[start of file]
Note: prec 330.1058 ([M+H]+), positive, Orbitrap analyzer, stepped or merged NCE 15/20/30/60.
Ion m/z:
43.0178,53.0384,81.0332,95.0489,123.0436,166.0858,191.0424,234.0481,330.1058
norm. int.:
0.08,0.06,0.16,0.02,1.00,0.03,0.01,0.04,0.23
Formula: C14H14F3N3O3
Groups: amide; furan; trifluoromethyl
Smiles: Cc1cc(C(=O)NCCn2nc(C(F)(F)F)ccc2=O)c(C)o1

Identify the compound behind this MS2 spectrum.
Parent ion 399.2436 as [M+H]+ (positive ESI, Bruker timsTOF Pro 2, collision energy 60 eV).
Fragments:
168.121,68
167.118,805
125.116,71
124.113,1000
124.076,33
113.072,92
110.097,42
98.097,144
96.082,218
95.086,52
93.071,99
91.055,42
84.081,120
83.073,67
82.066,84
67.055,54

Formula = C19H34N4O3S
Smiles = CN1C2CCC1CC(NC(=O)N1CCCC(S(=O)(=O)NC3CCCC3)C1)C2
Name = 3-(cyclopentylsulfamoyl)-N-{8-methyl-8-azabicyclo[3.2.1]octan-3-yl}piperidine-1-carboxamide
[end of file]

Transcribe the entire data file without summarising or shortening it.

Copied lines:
Note: prec 330.1058 ([M+H]+), positive, Orbitrap analyzer, stepped or merged NCE 15/20/30/60.
Ion m/z:
43.0178,53.0384,81.0332,95.0489,123.0436,166.0858,191.0424,234.0481,330.1058
norm. int.:
0.08,0.06,0.16,0.02,1.00,0.03,0.01,0.04,0.23
Formula: C14H14F3N3O3
Groups: amide; furan; trifluoromethyl
Smiles: Cc1cc(C(=O)NCCn2nc(C(F)(F)F)ccc2=O)c(C)o1

Identify the compound behind this MS2 spectrum.
Parent ion 399.2436 as [M+H]+ (positive ESI, Bruker timsTOF Pro 2, collision energy 60 eV).
Fragments:
168.121,68
167.118,805
125.116,71
124.113,1000
124.076,33
113.072,92
110.097,42
98.097,144
96.082,218
95.086,52
93.071,99
91.055,42
84.081,120
83.073,67
82.066,84
67.055,54

Formula = C19H34N4O3S
Smiles = CN1C2CCC1CC(NC(=O)N1CCCC(S(=O)(=O)NC3CCCC3)C1)C2
Name = 3-(cyclopentylsulfamoyl)-N-{8-methyl-8-azabicyclo[3.2.1]octan-3-yl}piperidine-1-carboxamide